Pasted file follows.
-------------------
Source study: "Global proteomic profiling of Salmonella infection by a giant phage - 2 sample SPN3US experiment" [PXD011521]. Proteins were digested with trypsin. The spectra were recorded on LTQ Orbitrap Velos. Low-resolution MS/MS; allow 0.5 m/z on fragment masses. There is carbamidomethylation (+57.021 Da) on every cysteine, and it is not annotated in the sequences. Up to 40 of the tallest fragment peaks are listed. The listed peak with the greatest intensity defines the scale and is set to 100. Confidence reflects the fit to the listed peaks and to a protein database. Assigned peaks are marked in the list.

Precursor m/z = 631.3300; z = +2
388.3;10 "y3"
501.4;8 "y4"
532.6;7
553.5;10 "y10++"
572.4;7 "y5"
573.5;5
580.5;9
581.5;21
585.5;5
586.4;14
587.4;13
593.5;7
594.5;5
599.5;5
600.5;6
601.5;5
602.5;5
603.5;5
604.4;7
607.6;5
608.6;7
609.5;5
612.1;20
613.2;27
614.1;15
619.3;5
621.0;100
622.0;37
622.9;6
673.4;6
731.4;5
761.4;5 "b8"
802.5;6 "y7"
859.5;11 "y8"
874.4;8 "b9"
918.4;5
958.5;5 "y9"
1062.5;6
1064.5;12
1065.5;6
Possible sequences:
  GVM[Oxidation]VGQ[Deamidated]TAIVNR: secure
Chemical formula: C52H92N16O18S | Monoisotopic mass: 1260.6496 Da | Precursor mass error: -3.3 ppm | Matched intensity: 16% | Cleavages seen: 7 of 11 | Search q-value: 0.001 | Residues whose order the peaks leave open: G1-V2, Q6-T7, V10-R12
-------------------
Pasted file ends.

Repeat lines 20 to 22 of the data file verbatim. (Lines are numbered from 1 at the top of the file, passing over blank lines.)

603.5;5
604.4;7
607.6;5